The first arrest under the new "fighting words" policy was made. A reggae group performing in the Price Center was arrested after singing a song calling for the end to apartheid in South Africa and whipping up student fervor. A spokesperson for the police said that the Regents could not tolerate anyone claiming the world wasn't as kind and gentle as President Bush had officially declared it was.
The federal government completed the phasing out of lobbying in Congress, calling it a serious breach of democracy and not in the best interests of the nation. It will be replaced by a series of public auctions where both senators' and representatives' votes will be sold to the highest bidder. Already, most big businesses and many organized religions have applied for bidding privileges, gearing up to purchase votes for the bill that is now before Congress: whether to indict Senator Alan Cranston for ethics violations.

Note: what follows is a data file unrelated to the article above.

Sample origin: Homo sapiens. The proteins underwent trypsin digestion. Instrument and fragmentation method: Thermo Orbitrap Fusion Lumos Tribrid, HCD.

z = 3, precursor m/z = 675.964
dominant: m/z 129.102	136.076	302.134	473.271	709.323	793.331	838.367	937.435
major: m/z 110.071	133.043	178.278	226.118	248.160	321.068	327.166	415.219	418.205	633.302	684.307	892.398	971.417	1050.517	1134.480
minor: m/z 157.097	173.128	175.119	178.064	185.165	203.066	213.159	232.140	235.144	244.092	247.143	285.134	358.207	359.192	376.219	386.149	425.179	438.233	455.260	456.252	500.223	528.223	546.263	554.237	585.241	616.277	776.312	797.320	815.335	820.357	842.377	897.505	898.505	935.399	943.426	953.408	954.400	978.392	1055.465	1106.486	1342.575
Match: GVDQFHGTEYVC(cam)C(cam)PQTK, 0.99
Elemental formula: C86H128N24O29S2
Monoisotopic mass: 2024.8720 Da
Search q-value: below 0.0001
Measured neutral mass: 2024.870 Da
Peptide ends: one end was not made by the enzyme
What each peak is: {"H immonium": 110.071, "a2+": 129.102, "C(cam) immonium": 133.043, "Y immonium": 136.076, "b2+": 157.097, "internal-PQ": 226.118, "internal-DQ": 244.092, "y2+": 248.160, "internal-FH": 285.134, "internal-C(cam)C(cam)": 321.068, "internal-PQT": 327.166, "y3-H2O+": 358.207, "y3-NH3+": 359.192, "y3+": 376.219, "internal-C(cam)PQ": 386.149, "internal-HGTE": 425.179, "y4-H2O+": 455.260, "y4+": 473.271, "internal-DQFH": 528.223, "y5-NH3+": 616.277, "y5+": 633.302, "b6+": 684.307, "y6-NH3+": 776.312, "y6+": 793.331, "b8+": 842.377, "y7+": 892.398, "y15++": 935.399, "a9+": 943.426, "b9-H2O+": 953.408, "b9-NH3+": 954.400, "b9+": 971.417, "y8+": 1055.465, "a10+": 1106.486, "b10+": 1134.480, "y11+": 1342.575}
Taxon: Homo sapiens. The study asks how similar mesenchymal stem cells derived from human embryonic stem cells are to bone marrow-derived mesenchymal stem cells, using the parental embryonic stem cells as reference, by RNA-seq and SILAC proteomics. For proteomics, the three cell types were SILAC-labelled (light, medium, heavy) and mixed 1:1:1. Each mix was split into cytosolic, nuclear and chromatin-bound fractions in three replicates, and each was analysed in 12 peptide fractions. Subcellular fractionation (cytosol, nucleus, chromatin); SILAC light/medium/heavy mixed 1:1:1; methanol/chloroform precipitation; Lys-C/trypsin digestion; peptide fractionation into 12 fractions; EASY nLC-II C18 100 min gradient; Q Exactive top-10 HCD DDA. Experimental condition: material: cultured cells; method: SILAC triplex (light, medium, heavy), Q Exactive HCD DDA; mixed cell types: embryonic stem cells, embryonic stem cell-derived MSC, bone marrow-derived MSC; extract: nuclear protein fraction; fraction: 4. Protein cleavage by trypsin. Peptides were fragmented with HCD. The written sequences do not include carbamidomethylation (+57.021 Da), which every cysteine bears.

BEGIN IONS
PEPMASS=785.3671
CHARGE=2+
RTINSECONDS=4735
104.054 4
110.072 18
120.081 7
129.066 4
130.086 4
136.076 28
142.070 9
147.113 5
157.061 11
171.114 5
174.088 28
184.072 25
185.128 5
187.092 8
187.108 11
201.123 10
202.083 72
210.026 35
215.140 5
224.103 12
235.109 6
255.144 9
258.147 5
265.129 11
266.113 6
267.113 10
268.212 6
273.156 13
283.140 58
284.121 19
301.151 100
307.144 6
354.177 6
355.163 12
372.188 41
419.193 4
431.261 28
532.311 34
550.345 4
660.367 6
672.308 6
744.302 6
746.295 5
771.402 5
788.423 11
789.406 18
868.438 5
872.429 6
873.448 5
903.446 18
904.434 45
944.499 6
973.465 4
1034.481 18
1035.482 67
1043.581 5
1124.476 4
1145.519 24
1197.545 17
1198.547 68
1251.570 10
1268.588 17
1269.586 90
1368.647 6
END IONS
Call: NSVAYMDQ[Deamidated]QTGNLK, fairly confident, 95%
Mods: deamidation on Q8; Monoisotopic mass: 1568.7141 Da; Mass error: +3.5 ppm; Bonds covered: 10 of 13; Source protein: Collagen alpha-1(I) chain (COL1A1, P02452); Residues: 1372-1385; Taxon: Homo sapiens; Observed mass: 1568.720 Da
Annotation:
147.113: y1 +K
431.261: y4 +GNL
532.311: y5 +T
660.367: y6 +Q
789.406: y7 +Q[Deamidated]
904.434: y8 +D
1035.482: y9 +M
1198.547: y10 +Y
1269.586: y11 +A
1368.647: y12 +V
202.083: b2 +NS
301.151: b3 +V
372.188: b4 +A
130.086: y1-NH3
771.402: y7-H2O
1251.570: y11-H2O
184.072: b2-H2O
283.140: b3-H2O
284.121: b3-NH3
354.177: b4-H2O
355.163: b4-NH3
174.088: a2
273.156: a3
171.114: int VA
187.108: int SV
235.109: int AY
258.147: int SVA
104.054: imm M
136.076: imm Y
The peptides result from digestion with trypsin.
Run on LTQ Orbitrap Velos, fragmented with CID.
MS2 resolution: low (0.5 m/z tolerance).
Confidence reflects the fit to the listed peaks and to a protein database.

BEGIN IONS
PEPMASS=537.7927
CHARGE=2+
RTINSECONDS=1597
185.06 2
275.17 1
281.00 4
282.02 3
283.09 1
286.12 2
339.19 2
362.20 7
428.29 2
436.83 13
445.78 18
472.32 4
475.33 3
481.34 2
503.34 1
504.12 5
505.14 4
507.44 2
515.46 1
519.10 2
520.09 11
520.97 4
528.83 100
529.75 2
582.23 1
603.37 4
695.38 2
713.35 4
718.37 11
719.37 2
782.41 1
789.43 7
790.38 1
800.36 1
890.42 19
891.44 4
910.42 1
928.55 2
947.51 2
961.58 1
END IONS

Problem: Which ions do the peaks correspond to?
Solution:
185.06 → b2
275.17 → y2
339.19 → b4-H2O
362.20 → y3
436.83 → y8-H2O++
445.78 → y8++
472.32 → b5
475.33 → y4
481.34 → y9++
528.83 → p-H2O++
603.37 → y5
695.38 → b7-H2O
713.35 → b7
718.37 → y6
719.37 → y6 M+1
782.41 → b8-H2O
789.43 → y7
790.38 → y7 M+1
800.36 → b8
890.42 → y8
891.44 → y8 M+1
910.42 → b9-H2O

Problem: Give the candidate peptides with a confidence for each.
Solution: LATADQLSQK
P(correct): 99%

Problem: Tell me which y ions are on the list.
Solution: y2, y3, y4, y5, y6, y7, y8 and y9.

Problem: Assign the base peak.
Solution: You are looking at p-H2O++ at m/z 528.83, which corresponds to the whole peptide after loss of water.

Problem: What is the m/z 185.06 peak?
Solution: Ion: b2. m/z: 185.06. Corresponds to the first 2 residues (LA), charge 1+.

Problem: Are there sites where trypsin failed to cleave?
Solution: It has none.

The FBI, using its new authority to arrest criminals around the world without the host country's consent, descended on Mexico last week. They arrested a Mexican national for possession of one joint, and under the America "zero tolerance" law, confiscated the entire country. President Salinas lashed out at the FBI's action, calling it an unjustifiable breach of international law, but an FBI spokesman told Salinas to shut up and finish scrubbing out the lavatory.
President Bush harshly denounced the Communist governments still holding out against reform. He criticized their violent suppression of political demonstrations and food riots, saying that police force should not be used to solve social problems. He stressed the importance of helping people to reform, rather than sentencing them to unprofitable incarceration. He then excused himself to attend a "War On Drugs" rally.
More news later from Koala News, UCSD's news leaders.